Updated 1:30 p.m.
Republican Mississippi Gov. Haley Barbour responded Tuesday to the furor over his remarks in The Weekly Standard that life during the Civil Rights era in Mississippi wasn't "that bad" and his apparent suggestion that the pro-segregation Citizens Council was a force for good in his home town of Yazoo City. His statement:
When asked why my hometown in Mississippi did not suffer the same racial violence when I was a young man that accompanied other towns' integration efforts, I accurately said the community leadership wouldn't tolerate it and helped prevent violence there. My point was my town rejected the Ku Klux Klan, but nobody should construe that to mean I think the town leadership were saints, either. Their vehicle, called the 'Citizens Council,' is totally indefensible, as is segregation. It was a difficult and painful era for Mississippi, the rest of the country, and especially African Americans who were persecuted in that time.
Whether or not the statement will be enough to quell the furor over his words or a forestall an exhaustive examination of his record of remarks on race and the civil rights struggles of African Americans in the South remains an open question.
(My gut instinct is that the answer is no -- not in this partisan environment, and not given the level of scrutiny to which all candidates are subjected during presidential campaigns, should Barbour chose to run. More likely is that the controversy will appear to die down, his Republican and Democratic opponents will begin deeper digs on his record and the history of Yazoo City, and then the controversy will re-erupt with new force and fresh details at some later moment when those diggers decide it can do more political damage to Barbour or the Republican Party as a whole.)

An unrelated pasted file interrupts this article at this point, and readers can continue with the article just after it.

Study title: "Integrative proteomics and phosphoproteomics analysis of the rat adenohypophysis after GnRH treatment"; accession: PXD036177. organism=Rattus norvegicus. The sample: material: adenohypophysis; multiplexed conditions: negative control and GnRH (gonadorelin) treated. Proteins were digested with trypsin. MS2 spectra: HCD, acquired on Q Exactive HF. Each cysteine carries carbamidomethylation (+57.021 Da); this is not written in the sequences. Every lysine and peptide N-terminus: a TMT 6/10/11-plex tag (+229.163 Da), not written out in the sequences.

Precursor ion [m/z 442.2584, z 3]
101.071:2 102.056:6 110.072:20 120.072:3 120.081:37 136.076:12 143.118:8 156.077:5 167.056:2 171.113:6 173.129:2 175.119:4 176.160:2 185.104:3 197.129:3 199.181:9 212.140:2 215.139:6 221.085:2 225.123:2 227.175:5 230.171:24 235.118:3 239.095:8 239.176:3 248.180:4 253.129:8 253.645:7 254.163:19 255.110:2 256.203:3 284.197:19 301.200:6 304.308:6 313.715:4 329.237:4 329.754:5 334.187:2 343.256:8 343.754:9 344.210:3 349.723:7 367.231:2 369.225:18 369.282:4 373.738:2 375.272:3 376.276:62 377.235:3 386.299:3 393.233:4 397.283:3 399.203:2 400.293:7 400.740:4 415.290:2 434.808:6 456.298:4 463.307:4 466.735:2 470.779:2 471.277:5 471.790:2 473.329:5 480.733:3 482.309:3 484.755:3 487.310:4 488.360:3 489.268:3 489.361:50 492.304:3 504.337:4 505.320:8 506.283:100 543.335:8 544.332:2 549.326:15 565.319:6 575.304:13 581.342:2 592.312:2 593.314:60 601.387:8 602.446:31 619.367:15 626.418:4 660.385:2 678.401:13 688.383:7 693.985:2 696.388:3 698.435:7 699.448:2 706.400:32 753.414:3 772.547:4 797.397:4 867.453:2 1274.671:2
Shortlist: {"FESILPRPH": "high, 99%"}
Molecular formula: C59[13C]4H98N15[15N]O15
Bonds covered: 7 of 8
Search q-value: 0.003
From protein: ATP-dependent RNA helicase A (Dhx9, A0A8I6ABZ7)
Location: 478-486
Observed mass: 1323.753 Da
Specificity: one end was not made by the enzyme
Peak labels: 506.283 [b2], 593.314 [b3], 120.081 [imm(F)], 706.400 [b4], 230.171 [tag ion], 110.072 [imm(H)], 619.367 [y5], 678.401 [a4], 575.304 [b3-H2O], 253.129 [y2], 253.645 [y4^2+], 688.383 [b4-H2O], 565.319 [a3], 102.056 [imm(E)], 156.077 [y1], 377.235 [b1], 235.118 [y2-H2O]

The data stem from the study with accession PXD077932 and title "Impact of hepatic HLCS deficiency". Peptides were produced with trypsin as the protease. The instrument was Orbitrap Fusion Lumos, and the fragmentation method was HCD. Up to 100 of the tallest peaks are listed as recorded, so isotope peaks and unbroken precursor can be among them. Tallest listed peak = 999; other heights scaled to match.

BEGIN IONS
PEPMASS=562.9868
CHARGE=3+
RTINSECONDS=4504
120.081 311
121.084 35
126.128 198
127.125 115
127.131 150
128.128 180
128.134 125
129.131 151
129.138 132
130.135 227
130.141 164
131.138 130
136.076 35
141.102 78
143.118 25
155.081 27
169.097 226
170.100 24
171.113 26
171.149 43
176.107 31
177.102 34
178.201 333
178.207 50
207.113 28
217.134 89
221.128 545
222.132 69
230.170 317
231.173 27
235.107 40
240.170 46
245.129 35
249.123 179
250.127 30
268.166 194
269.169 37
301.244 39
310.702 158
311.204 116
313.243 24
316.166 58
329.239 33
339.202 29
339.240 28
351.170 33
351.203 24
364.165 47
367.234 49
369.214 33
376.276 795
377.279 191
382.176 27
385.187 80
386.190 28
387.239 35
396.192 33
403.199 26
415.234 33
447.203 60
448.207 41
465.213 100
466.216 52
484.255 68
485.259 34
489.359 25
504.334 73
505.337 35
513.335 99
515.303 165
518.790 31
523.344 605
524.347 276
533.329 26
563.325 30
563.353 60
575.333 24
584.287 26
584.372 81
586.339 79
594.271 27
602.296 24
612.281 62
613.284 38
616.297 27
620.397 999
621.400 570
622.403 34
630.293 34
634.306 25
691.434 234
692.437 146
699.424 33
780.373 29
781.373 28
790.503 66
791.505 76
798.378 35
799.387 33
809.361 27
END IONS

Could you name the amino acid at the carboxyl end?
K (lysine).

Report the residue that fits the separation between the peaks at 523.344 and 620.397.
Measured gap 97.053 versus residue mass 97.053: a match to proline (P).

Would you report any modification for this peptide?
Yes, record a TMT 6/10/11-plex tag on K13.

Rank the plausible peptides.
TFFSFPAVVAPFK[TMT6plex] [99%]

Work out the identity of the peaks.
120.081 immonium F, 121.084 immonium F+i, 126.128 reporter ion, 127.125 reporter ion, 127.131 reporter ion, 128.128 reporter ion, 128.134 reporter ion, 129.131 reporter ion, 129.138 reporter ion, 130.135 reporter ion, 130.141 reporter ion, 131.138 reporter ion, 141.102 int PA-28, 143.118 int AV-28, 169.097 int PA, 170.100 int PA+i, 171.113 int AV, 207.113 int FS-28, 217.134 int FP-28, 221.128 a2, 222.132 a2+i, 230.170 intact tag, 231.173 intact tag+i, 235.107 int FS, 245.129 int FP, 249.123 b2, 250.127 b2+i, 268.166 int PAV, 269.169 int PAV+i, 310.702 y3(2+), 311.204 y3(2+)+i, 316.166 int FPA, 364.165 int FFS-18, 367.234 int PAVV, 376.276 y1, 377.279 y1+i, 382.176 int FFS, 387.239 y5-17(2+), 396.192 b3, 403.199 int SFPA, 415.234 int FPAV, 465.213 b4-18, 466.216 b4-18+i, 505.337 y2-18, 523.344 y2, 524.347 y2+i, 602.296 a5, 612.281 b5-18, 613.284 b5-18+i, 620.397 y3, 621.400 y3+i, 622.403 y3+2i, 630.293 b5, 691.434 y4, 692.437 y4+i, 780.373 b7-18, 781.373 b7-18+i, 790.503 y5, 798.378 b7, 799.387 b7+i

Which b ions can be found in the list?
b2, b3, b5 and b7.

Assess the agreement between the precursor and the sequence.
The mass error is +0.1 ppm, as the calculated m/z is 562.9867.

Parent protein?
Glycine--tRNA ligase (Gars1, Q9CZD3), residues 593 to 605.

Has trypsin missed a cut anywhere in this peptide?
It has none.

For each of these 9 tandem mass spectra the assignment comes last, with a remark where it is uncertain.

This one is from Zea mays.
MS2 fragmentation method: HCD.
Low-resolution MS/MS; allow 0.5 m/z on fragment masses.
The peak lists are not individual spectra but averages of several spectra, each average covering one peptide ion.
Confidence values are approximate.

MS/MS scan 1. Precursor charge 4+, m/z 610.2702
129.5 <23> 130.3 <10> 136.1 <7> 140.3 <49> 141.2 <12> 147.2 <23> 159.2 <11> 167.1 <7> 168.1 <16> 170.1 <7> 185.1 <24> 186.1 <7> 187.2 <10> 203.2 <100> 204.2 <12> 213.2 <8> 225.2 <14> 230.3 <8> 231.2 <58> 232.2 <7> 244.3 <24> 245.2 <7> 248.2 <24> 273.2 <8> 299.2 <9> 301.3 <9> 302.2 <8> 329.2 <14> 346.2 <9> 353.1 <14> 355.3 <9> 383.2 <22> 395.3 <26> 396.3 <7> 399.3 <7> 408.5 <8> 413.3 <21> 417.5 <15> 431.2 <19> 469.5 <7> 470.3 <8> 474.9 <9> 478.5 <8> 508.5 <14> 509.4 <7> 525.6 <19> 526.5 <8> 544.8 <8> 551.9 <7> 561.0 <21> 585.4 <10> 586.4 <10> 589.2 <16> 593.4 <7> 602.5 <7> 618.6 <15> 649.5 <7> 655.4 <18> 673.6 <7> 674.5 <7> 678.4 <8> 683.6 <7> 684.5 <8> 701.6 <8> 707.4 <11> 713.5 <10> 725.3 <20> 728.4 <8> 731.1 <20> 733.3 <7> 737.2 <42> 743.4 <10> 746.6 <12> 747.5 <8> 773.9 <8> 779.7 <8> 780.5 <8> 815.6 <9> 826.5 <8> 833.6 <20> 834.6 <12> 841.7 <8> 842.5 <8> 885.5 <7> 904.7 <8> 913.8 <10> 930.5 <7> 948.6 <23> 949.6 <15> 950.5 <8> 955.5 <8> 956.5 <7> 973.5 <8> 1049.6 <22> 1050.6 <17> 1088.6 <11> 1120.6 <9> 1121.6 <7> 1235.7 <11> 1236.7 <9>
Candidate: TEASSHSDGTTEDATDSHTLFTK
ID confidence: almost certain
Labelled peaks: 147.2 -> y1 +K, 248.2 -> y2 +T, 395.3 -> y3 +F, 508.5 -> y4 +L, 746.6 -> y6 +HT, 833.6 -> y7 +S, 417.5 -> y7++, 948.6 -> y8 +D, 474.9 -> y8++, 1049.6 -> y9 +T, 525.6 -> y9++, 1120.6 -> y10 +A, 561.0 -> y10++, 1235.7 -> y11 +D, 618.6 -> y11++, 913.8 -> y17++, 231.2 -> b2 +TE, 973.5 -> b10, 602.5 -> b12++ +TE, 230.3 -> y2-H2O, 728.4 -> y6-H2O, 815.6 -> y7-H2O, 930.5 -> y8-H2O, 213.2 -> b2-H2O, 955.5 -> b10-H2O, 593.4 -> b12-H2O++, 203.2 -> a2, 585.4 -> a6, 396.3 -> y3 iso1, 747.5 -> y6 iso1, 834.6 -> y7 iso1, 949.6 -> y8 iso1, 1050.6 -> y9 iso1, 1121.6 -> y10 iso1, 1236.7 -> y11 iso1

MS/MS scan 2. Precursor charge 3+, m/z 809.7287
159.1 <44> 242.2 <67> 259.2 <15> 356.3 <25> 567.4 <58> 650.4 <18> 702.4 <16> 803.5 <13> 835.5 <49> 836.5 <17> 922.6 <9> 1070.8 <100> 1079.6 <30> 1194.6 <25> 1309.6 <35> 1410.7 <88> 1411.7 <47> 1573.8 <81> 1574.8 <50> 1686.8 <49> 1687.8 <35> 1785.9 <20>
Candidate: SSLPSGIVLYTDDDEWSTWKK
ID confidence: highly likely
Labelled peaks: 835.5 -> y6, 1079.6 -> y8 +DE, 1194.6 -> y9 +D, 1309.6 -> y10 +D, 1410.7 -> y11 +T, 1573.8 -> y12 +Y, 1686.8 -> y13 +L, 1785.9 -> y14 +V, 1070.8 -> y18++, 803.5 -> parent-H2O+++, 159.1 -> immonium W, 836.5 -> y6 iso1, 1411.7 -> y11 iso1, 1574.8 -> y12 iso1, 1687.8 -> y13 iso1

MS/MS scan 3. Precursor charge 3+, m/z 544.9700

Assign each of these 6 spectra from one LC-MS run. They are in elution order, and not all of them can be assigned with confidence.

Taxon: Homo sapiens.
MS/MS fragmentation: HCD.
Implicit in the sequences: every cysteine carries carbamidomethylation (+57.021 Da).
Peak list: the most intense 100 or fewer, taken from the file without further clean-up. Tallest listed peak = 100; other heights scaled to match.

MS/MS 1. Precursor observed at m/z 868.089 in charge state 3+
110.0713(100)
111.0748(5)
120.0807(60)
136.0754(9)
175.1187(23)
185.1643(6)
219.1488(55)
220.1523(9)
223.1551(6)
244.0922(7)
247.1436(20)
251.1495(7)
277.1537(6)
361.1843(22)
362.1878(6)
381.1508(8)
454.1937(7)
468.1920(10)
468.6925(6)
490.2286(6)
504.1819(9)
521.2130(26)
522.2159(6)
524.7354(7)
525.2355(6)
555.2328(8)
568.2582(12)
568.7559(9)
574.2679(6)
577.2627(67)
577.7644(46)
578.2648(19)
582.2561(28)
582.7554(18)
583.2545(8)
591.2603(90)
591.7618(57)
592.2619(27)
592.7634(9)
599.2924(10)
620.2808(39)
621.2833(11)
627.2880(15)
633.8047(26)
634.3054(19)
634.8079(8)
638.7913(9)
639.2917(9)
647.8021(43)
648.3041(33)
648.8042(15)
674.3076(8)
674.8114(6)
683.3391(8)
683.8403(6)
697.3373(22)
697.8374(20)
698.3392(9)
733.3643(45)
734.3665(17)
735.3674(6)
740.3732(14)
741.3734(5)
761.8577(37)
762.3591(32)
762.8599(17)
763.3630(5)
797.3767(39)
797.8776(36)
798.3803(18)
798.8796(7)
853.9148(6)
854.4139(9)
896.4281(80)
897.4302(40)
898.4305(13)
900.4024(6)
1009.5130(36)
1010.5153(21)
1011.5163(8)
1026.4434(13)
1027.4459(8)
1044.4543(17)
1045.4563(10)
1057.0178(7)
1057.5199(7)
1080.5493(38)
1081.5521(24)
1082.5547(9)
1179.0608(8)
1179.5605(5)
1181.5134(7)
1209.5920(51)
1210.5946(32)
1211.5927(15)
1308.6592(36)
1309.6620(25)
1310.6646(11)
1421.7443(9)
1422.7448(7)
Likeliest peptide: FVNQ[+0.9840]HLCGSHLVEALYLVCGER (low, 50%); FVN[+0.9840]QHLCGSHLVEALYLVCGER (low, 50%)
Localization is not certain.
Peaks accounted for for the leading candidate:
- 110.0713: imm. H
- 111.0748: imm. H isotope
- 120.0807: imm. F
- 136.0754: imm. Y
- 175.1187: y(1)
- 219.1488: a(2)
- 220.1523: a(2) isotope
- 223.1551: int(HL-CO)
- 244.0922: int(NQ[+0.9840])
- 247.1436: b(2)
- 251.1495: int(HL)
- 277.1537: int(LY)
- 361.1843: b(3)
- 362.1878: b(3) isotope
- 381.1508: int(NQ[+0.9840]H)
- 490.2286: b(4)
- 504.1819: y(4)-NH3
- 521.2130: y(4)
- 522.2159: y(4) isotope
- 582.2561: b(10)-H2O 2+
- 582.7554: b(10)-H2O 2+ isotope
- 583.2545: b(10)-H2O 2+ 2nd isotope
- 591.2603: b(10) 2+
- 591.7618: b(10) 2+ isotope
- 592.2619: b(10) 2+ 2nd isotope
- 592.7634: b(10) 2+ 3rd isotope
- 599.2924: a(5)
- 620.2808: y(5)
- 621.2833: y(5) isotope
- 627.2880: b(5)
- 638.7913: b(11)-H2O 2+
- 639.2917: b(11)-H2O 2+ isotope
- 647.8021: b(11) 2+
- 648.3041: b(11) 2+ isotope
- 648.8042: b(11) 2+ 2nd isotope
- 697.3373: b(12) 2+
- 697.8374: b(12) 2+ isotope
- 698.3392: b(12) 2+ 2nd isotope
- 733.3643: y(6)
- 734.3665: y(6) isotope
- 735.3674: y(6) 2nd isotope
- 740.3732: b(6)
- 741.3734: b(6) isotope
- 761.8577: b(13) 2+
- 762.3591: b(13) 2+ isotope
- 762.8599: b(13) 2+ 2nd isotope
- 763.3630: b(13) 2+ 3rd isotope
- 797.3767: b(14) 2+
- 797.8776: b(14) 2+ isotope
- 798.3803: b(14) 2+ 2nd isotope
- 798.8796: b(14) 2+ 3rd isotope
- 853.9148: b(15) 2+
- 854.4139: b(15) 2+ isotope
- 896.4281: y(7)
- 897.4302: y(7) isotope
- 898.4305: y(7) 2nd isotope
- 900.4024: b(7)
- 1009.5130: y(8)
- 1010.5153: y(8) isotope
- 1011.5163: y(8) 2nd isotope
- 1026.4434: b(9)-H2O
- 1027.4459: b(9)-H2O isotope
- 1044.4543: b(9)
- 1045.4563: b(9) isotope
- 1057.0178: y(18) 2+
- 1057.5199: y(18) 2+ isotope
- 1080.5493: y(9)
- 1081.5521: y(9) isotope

The National Review's Jim Geraghty for now has compiled one of the more thorough catalogs of Barbour's remarks on race and Mississippi history. His conclusion, based on a New York Times report from 1982 that found Barbour making a joke about African Americans and watermelon:
Presuming the anecdote of Barbour's watermelon joke is accurate, it will outweigh everything else he's done in the eyes of millions upon millions of voters. There's too much baggage to that remark to dismiss as a momentary stupid slip of the tongue. Even if a racially insensitive remark is said to rebuke another's racially insensitive remark, with enough examples, the benefit of the doubt is eviscerated.
Other Barbour comments that add to the picture, Geraghty wrote, were:
- Barbour fondly remembering a black classmate at the University of Mississippi in 1965 and recalling his time there as "a very pleasant experience." The classmate, Verna Bailey, recalls the time quite differently: "I don't remember him at all, no, because during that time that certainly wasn't a pleasant experience for me," she said. "My interactions with white people were very, very limited. Very, very few reached out at all."
- His comment that the controversy about commemorating Confederate History Month in Virginia "doesn't amount to diddly."
- His statement that he attended "integrated" schools -- he attended during the 50s and early 60s - when Mississippi schools were not effectively integrated until 1970.
As for whether or not Barbour can survive a higher-profile controversy on the question of his racial views, it's worth recalling that a lot of people thought there was no way candidate Barack Obama could survive the controversy over his former minister Rev. Jeremiah Wright's incendiary YouTube oratory during the Democratic primaries. But then Obama gave his famous race speech and proved that an extraordinary orator and gifted politician can figure his way out of a political tight spot that would trap a less talented figure.
Barbour is uniquely positioned, given his history and the history of his state, to give a speech that also touches on themes of racial reconciliation, should he wish to, and that could even elevate his candidacy, should he run.
It would pretty much be the inverse of the Obama speech, from another corner of the American experience. But if racial controversies threaten to tank Barbour's campaign, he could do worse than taking a page from the Obama playbook and address them head on.
To be sure, such a speech would be an extraordinary test of his political skill, his understanding of contemporary national sentiments, and his oratory -- but so is running for president.